Sea-ice ice shelves, at the apex of North America (>80° N), constitute the oldest sea ice in the Northern Hemisphere. We document the establishment and subsequent stability of the Ward Hunt Ice Shelf, and multiyear landfast sea ice in adjacent fiords, using 69 radiocarbon dates obtained on Holocene driftwood deposited prior to coastal blockage. These dates (47 of which are new) record a hiatus in driftwood deposition beginning ∼5500 cal yr BP, marking the inception of widespread multiyear landfast sea ice across northern Ellesmere Island. This chronology, together with historical observations of ice shelf breakup (∼1950 to present), provides the only millennial-scale record of Arctic Ocean sea ice variability to which the past three decades of satellite surveillance can be compared. Removal of the remaining ice shelves would be unprecedented in the last 5500 years. This highlights the impact of ongoing 20th and 21st century climate warming that continues to break up the remaining ice shelves and soon may cause historically ice-filled fiords nearby to open seasonally.
 Three decades of satellite surveillance shows that Arctic Ocean sea ice reached a record level of reduction in 2007, surpassing the previous absolute minimum (2005) by more than 1.4 million km2 [Kerr, 2007]. Notwithstanding the importance of these observations, a proper understanding of recent sea ice reduction [Nghiem et al., 2007; Serreze et al., 2007; Comiso et al., 2008] requires a long-term perspective exceeding the past three decades. Here, we document the chronology of the oldest sea ice in the Northern Hemisphere, the sea-ice ice shelves of northern Ellesmere Island (Figure 1). Prior to this study, the age of the ice shelves was poorly constrained, rendering unknown the broader significance of their ongoing reduction. Here we clarify the age of the Arctic ice shelves using a total of 69 radiocarbon ages obtained on samples of Holocene (10,000 yr BP-present) driftwood transported across the Arctic Ocean and deposited on northern Ellesmere Island. A hiatus in driftwood deposition from the mid-Holocene to present documents the formation of widespread multiyear landfast sea ice. These findings make the ice shelves several thousands of years older than originally proposed.
 The recent reduction of Arctic Ocean pack ice along the coast of northern Alaska and the Yukon has contributed to the earlier removal of landfast sea ice there [Mahoney et al., 2007]. Assuming that this relationship holds true for northern Ellesmere Island, then the Holocene history of ice shelf formation and break-up should also serve as a proxy for adjacent Arctic Ocean sea ice variability. The antiquity and ongoing removal of these ice shelves serves to amplify the significance of modern sea ice reduction documented by satellite surveillance of the Arctic Ocean.
2. Study Area
 The ice shelves of northern Ellesmere Island (Figure 1) are unique in the Northern Hemisphere and at the submission of this paper (April 2008) they covered about 950 km2. These included the Markham, Ward Hunt and Petersen ice shelves that are composed of multiyear landfast sea ice sustained by the basal accretion of brackish seawater and intermittent years of net snow accumulation [Hattersley-Smith et al., 1969; Lyons et al., 1971; Jeffries, 1987; Jeffries et al., 1991]. Therefore, they are distinct from glacier ice shelves [Lemmen et al., 1988]. However, the Milne and Serson ice shelves have a significant component of glacier ice and therefore are classified as composite ice shelves [Lemmen et al., 1988; Narod et al., 1988].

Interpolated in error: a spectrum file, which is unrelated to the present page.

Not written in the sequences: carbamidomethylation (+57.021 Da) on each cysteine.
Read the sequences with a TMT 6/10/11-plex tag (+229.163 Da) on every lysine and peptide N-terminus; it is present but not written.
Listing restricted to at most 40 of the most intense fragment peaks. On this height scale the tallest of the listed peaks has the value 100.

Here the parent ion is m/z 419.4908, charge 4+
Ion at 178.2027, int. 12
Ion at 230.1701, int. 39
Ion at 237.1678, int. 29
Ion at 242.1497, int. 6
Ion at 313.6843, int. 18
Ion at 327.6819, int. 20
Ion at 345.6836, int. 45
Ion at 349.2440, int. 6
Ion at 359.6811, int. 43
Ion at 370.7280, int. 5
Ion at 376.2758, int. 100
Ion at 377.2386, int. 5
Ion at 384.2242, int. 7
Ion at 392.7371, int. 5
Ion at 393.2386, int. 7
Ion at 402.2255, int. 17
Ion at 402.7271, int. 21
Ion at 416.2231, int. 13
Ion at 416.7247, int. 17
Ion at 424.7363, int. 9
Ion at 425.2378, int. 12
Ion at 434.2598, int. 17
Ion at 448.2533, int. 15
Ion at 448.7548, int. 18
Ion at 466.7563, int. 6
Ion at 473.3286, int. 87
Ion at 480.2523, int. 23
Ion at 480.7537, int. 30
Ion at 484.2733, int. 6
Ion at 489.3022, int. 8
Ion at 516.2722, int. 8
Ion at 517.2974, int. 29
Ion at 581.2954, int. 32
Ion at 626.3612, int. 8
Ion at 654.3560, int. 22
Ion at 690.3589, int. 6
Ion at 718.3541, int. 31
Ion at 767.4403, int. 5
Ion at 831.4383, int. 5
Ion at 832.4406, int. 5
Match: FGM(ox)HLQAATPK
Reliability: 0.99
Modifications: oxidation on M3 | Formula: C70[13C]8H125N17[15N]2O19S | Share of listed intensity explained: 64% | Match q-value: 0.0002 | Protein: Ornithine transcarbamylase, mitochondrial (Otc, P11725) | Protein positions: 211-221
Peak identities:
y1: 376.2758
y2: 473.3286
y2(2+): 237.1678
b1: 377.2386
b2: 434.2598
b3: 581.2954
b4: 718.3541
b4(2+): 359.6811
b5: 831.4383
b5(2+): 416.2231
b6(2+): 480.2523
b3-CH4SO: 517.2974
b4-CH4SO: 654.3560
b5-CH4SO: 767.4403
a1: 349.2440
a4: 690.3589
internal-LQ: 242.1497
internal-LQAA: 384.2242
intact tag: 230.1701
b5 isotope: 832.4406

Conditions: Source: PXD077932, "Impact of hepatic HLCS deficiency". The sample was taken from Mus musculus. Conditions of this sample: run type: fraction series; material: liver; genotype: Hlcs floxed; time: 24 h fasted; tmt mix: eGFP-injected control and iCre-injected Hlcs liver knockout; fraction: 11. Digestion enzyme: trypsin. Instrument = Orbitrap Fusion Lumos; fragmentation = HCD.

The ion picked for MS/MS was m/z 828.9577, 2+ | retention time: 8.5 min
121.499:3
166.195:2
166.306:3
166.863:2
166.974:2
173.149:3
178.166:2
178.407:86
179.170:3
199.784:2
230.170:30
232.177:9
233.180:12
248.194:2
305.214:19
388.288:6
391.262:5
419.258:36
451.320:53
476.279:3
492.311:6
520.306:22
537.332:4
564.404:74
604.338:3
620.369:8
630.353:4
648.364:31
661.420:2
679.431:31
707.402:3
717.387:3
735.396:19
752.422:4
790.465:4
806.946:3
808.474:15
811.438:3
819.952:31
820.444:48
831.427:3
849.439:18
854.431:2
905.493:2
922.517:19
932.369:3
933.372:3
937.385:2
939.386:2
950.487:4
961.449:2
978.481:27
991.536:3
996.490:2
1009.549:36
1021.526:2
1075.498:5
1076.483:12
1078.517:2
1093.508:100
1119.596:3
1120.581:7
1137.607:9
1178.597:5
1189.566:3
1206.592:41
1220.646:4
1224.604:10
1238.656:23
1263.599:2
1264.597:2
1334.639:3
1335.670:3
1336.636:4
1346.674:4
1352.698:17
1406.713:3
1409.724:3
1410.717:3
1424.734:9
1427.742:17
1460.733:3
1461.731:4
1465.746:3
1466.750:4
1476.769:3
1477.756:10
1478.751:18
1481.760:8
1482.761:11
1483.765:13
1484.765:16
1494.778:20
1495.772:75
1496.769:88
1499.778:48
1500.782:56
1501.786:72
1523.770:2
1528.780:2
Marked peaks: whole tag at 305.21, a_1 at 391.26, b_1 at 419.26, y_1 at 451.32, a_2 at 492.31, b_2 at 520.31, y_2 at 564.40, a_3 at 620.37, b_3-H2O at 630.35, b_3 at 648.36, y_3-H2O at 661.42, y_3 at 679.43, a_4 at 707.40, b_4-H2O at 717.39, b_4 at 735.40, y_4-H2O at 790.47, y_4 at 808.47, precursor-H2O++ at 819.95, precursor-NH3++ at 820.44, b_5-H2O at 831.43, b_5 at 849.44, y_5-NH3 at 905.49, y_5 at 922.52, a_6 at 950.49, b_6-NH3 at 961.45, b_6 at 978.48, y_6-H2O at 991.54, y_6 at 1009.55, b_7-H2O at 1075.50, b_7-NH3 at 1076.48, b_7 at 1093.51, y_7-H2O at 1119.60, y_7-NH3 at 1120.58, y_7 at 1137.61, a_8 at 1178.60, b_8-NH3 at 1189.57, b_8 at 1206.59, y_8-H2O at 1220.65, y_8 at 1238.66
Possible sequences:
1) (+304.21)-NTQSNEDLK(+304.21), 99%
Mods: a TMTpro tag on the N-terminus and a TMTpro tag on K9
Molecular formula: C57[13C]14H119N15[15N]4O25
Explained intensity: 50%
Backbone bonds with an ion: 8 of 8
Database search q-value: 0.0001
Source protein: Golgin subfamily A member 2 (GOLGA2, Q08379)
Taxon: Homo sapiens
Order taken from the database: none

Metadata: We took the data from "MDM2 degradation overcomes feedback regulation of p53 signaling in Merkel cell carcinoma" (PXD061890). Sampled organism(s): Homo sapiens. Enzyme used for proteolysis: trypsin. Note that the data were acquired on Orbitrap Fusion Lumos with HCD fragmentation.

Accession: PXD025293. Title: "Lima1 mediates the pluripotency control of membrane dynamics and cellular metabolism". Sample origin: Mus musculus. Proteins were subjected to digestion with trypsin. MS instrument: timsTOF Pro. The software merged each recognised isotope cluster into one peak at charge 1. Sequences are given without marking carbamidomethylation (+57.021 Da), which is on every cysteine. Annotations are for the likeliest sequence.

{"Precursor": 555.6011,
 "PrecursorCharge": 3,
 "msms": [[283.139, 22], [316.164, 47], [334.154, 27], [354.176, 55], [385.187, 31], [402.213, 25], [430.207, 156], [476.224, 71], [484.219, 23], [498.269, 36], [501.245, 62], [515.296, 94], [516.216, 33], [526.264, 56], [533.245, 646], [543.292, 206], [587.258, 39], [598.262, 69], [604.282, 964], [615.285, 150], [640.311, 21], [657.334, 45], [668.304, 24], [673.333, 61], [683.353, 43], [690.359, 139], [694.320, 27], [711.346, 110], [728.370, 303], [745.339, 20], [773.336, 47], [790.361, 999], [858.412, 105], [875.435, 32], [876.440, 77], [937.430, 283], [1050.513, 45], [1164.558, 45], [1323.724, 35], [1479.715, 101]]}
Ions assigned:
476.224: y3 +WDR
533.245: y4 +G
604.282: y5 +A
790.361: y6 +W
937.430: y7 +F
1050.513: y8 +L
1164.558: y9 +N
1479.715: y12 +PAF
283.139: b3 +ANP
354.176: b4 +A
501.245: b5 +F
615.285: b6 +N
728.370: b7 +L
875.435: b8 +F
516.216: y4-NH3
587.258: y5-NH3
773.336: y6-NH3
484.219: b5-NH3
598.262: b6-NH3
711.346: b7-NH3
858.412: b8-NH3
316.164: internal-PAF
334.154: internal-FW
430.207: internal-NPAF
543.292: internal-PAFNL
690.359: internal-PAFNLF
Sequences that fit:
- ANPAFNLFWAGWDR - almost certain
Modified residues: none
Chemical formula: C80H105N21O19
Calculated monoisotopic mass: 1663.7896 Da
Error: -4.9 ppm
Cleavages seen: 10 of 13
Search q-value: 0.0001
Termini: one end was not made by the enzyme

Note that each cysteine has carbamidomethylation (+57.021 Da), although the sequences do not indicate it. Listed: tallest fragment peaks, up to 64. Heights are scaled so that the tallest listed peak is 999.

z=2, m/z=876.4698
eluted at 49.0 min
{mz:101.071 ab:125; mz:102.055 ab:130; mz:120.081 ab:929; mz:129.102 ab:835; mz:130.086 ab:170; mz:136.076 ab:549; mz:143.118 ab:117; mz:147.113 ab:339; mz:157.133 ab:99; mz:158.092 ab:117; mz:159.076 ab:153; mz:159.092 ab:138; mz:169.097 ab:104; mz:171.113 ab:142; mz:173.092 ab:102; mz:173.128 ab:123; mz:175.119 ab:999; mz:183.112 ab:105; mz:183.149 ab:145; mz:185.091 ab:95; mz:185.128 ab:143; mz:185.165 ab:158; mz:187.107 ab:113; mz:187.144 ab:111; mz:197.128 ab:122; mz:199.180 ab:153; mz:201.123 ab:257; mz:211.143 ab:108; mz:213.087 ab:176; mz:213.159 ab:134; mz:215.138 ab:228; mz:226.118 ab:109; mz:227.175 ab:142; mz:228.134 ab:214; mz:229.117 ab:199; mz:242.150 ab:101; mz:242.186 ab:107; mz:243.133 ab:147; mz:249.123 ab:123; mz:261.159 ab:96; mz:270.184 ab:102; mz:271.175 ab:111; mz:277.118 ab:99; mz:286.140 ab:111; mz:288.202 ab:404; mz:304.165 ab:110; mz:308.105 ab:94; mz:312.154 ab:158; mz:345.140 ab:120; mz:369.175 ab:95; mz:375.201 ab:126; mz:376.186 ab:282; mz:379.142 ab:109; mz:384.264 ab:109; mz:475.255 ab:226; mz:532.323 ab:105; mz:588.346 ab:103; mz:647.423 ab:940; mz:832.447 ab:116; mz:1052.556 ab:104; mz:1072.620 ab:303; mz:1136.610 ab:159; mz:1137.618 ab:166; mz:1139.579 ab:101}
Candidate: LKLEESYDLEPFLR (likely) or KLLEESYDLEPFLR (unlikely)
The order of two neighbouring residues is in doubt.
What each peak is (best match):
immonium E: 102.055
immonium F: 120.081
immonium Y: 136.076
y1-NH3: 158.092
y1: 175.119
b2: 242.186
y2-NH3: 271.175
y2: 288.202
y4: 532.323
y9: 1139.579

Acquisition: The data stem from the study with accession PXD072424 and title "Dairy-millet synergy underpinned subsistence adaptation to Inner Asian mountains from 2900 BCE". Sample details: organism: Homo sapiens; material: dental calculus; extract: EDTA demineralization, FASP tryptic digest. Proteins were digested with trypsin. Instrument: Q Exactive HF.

These modern ice shelves are recognized to be remnants of a much more extensive “Ellesmere Ice Shelf” first described by late 19th century sledging parties [Nares, 1878; Peary, 1907] (Figure 1). Their accounts refer to a 600 km-long platform of sea ice attached to the coast, described as having “long prairie-like swells at its surface” [Peary, 1907, p. 181]. This description is consistent with the surface topography of modern ice shelves that display distinctive, parallel ridges and troughs (Figure S1 in the auxiliary material). These sledging trips across northern Ellesmere Island coincided with the end of the Little Ice Age (LIA; 1600–1900 A.D.), an interval of climate deterioration favouring widespread expansion of snow and ice across the Canadian High Arctic [Evans and England, 1992; Levesque and Svoboda, 1999; Wolken et al., 2005].
 Systematic investigations of the ice shelves followed after aircraft surveillance in 1946 discovered gigantic “ice islands” up to 700 km2 in the Arctic Ocean that were initially of unknown provenance [Koenig et al., 1952]. These were subsequently traced to northern Ellesmere Island where the surface topography of several ice shelves matched that of the ice islands. Mapping of the ice shelves based on aerial photographs obtained in 1959/60 indicated that the ice shelves then covered approximately 2100 km2 and extended up to 16 km into the Arctic Ocean. At this time, the total area of identified ‘ice islands’ in the Arctic Ocean, including the channels of the Canadian Arctic Archipelago (CAA), was about 2500 km2 [Crary, 1958]. Hence, by 1960, the combined area of ice shelves and ice islands was approximately 4600 km2, roughly half the estimated area of the “Ellesmere Ice Shelf” at the end of the LIA [Vincent et al., 2001] (Figure 1). Since then, the largest ice shelf reduction involved the calving of 600 km2 from the Ward Hunt Ice Shelf during 1961/62 [Hattersley-Smith, 1963; Holdsworth, 1970]. Additional fracturing of the Ward Hunt Ice Shelf between 2000 and 2002 was reported based on RADARSAT imagery and subsequent fieldwork [Mueller et al., 2003], emphasizing its increasing vulnerability to full removal, like the Ayles Ice Shelf in 2005 [Copland et al., 2007] (Figure 1). During the summer of 2008, the Markham Ice Shelf was also removed, whereas the Serson and Ward Hunt ice shelves underwent reductions of 122 and 22 km2, respectively (L. Copeland, personal communication, 2008).